A Few Minutes With… Larry Kirwan of Black 47

September 11th, 2014, 3:00 pm by Greg
Black 47

Larry Kirwan (right) and Black 47

Interview and story by Don Wilcock
Photograph by Kirsten Ferguson

Facing death straight in the eye clears one’s head in a heartbeat. If it’s the possible death of your child, the focus is even sharper. “You think, holy shit, you make a wrong move, and your kids are gonna die. That’s a big one,” says Larry Kirwan, leader of the Celtic rock band Black 47 performing Saturday afternoon at the 18th annual Irish 2000 Festival of Music & Arts at the Saratoga County Fairgrounds in Ballston Spa.

Black 47 takes its name from the worst year of the Irish potato famine, 1847. Their instrumentation includes uillean pipes and bodhran, and they address issues relating to Irish as well as American politics. They are one of the few contemporary rock bands that don’t blink when it comes to the politics of war. “When we were doing the Iraq album and playing it during the war, we’d do a lot of colleges or a certain amount of them during the course of the year and for three years, 2003 to 2006, it was a nightmare in bars and everything. Even colleges didn’t give a fuck (as long as) they could dance to it. They really didn’t.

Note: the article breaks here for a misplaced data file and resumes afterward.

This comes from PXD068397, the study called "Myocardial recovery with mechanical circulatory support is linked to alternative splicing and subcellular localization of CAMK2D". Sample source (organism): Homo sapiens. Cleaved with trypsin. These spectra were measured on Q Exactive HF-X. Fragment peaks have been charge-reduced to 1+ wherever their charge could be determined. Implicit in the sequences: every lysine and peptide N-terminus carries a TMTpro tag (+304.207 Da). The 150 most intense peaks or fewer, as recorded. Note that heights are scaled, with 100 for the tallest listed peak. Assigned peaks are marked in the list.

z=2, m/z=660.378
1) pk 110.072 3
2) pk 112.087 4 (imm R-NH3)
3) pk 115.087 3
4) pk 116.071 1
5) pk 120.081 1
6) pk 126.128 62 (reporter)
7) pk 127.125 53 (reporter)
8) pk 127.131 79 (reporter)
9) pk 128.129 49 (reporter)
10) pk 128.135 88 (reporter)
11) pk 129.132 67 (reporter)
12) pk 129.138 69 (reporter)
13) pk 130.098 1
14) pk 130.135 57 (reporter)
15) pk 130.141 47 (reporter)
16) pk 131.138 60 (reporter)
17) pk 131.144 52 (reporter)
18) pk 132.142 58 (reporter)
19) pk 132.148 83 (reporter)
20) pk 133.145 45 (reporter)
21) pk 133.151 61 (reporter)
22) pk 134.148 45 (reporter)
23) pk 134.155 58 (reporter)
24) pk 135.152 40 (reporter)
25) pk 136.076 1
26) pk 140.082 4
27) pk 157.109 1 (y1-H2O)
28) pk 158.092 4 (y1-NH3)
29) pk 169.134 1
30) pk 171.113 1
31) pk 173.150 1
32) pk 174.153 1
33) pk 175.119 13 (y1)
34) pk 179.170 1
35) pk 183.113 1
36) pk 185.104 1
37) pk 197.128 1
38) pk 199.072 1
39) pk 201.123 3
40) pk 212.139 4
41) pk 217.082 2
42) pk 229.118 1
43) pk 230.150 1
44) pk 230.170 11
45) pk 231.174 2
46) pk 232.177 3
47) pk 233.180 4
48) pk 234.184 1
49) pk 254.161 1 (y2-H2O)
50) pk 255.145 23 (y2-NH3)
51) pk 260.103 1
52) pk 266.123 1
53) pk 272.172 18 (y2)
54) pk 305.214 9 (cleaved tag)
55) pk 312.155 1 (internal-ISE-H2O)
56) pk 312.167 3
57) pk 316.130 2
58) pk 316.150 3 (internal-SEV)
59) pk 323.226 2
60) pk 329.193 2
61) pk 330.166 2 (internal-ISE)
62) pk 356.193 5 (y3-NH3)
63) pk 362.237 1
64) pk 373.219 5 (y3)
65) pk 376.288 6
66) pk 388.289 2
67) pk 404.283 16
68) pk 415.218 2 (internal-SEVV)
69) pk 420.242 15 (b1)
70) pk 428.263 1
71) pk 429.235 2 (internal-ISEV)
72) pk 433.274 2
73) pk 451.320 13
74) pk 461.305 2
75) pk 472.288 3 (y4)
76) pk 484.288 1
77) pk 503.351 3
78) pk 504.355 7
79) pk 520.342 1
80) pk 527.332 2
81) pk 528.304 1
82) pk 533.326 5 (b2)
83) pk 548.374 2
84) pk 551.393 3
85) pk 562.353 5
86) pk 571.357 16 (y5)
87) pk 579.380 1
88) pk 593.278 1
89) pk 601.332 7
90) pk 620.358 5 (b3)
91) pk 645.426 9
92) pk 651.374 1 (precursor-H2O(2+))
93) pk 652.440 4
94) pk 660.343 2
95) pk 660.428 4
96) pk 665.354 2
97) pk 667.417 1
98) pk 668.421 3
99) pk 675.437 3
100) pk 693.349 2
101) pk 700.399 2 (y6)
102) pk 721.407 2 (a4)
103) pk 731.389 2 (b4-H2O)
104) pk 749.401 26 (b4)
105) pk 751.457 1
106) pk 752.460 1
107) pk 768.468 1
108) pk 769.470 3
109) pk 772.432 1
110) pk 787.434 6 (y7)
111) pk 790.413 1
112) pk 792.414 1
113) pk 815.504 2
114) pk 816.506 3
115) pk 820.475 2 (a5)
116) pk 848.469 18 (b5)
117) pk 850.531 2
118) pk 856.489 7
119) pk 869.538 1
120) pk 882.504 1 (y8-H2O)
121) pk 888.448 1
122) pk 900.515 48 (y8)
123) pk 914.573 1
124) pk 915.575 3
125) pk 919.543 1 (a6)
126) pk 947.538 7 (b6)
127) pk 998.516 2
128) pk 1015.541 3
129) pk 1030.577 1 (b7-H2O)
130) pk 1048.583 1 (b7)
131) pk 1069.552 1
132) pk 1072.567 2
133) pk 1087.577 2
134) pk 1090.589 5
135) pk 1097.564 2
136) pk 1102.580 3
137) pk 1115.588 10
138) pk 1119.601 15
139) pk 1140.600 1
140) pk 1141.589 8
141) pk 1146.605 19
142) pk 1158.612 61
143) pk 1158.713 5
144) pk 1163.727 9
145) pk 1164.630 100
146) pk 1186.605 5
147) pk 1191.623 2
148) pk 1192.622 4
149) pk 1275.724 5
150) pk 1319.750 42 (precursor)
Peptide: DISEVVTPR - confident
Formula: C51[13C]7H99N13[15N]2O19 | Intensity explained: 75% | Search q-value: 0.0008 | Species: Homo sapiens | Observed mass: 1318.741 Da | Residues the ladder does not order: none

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“The only way I used to get a rise out of them is I’d off-handedly say, ‘I’m sorry, but the draft is coming back in this afternoon. It’s gonna be tough on you guys.’ Then I’d go into the next song. And this rumor would spread through the crowd. It was wildfire. It was like everyone was listening to what you were gonna say on the next song.”

Black 47’s core audience includes those men and women who choose the military as an occupation at a time when facing death is a gamble they feel is worth the effort in a world of limited life options. Kirwan is not a war monger, but he separates his judgments towards our fighting men and women from those about politicians who make the decisions to go to war.